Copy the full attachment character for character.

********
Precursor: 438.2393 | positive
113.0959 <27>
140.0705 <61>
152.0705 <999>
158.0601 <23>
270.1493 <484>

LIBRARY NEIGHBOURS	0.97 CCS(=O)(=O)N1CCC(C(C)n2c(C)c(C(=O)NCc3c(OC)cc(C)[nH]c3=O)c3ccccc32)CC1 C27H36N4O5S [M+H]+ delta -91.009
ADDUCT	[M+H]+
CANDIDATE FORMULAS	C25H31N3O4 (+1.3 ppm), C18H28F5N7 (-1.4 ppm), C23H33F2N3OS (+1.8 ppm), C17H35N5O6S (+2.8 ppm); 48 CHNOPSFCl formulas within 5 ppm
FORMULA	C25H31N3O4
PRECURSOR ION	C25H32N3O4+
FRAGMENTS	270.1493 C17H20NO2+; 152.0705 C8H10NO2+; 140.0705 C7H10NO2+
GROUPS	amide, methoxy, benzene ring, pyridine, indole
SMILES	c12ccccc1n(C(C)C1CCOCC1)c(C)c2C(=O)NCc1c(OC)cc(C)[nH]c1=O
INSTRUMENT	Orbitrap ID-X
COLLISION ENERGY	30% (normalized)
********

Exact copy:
Precursor: 438.2393 | positive
113.0959 <27>
140.0705 <61>
152.0705 <999>
158.0601 <23>
270.1493 <484>

LIBRARY NEIGHBOURS	0.97 CCS(=O)(=O)N1CCC(C(C)n2c(C)c(C(=O)NCc3c(OC)cc(C)[nH]c3=O)c3ccccc32)CC1 C27H36N4O5S [M+H]+ delta -91.009
ADDUCT	[M+H]+
CANDIDATE FORMULAS	C25H31N3O4 (+1.3 ppm), C18H28F5N7 (-1.4 ppm), C23H33F2N3OS (+1.8 ppm), C17H35N5O6S (+2.8 ppm); 48 CHNOPSFCl formulas within 5 ppm
FORMULA	C25H31N3O4
PRECURSOR ION	C25H32N3O4+
FRAGMENTS	270.1493 C17H20NO2+; 152.0705 C8H10NO2+; 140.0705 C7H10NO2+
GROUPS	amide, methoxy, benzene ring, pyridine, indole
SMILES	c12ccccc1n(C(C)C1CCOCC1)c(C)c2C(=O)NCc1c(OC)cc(C)[nH]c1=O
INSTRUMENT	Orbitrap ID-X
COLLISION ENERGY	30% (normalized)